Watership Down
If Hazel and his rabbits again ask the Efrafans for some does then they will be imprisoned. If they try to fight the Efrafans then they will lose. They either ask them or fight them. Therefore they will either be imprisoned or defeated in battle.

The Princess Bride
If Westley and Buttercup enter the Fire Swamp then they will be killed by flame, quicksand, or R.O.U.S. If they do not enter the Fire Swamp then they will be captured by Humperdinck. They enter the Fire Swamp or they do not, so they will either be killed or captured.

Harry Potter and the Sorcerer’s Stone
If Harry seeks the Sorcerer’s Stone then he will be expelled, but if he does not seek the Stone then Voldemort will return. Harry will either seek the Sorcerer’s Stone or he will not, so he will either be expelled or Voldemort will return.

Can you think of dilemmas that the protagonists face in other stories you have read?

Must we do every unit?

Over my 25 years of teaching logic, I have often been asked this question:

“Intermediate Logic is a challenging course, especially trying to complete it all in one semester. Is each unit equally important, or can I skip something if I can’t fit it all in?”

The short answer is “You don’t have to do it all.” Unit 1 on Truth Tables is foundational to propositional logic, as is Unit 2 on Formal Proofs. Both of these are essential and must be completed by every student. Unit 3 teaches the Truth Tree method. A truth tree is another tool that does the same job as a truth table: determining consistency, equivalence, validity, etc. Some people like truth trees more than truth tables, since they are more visual. But Unit 3 could be considered an optional unit. Unit 4 covers Applying the Tools to Arguments. This is where the rubber meets the road for propositional logic, showing how to apply what has been learned up to this point to real-life reasoning. Consequently, Unit 4 should be completed by every student. Note that if you skip Unit 3, one question in Unit 4 will have to be skipped (namely, Exercise 28c #1). Unit 5 on Digital Logic – the logic of electronic devices – is entirely optional. Like Unit 4, this unit covers a real-life application of the tools of propositional logic, but one that is more scientific (though ubiquitous in this age of computers and smart phones). Though optional, many students find that they really enjoy digital logic.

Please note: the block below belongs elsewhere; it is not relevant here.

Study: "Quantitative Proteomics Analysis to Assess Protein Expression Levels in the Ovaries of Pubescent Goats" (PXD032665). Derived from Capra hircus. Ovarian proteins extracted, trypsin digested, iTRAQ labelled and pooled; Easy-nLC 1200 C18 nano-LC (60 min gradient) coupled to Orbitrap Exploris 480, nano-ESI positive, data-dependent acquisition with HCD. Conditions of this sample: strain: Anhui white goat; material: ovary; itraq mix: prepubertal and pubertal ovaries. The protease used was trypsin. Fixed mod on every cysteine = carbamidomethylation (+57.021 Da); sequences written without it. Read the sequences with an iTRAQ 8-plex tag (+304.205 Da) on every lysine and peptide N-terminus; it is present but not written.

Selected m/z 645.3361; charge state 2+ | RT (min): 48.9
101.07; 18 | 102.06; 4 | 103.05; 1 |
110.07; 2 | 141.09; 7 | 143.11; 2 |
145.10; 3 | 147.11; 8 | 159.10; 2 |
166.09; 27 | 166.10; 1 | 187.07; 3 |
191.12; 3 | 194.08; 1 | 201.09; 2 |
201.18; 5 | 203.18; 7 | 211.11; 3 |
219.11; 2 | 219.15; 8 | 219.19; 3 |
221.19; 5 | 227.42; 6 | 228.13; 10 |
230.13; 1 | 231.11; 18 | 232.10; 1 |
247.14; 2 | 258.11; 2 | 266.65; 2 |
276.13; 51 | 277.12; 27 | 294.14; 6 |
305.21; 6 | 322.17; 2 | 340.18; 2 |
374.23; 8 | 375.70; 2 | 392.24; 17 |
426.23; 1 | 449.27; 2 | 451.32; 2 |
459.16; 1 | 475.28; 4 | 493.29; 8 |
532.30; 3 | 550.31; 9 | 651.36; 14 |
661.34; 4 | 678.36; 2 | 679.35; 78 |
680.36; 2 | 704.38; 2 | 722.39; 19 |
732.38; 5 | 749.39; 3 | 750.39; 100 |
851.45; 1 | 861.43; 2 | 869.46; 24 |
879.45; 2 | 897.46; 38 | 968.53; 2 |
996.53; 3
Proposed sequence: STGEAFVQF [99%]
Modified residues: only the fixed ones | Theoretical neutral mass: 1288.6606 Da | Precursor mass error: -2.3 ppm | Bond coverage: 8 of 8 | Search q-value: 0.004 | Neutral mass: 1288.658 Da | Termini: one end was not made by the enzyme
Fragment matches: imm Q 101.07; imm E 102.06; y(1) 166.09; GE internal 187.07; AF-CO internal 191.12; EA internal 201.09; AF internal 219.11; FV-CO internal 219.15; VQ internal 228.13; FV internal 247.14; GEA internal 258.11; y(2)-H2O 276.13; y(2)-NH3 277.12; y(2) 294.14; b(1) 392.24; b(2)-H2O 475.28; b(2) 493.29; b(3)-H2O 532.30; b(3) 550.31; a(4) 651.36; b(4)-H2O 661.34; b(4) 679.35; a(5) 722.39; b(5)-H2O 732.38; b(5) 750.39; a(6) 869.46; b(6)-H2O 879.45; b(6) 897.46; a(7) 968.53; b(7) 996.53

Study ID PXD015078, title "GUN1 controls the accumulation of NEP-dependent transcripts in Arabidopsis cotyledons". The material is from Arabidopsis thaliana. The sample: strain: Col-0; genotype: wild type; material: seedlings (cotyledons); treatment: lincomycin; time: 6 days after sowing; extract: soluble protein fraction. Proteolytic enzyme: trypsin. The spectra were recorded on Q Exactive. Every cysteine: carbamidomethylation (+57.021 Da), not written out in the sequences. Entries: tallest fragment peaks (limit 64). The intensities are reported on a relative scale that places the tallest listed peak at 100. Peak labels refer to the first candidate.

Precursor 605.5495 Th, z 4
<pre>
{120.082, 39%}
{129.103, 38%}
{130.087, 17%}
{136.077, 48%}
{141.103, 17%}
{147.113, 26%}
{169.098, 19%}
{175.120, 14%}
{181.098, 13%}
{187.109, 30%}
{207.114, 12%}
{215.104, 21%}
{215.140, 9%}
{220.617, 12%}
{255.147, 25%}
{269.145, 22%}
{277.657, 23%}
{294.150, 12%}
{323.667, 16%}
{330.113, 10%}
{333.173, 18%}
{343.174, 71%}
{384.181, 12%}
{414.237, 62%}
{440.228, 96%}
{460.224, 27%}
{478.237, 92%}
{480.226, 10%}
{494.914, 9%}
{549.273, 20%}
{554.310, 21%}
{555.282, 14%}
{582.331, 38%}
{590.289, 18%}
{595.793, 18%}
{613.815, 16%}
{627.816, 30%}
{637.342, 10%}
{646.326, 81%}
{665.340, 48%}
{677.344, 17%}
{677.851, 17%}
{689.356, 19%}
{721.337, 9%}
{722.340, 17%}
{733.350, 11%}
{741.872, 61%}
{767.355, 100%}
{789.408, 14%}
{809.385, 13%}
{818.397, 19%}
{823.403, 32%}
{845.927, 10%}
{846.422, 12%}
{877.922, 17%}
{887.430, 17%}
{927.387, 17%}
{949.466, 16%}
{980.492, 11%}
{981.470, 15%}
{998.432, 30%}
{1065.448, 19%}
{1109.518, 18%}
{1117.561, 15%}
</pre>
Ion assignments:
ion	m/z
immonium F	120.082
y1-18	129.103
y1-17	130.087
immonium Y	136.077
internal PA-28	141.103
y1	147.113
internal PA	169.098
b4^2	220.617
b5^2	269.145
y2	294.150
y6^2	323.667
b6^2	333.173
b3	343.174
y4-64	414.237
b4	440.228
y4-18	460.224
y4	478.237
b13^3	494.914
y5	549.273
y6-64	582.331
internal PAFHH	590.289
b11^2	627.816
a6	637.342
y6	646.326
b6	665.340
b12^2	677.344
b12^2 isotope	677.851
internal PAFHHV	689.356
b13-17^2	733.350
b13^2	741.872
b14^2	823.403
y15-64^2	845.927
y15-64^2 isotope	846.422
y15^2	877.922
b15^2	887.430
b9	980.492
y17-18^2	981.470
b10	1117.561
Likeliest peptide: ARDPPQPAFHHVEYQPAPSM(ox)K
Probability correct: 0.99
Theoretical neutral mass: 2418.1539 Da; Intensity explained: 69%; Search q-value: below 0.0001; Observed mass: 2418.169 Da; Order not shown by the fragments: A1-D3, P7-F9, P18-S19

As a teacher I have sometimes skipped either truth trees or digital logic. In fact, only with my best classes have I taught both Unit 3 and Unit 5. The Teacher Edition of the Intermediate Logic text includes two different schedules, one for completing every unit, and another for skipping Unit 5.

For answers to more FAQs, take a look HERE.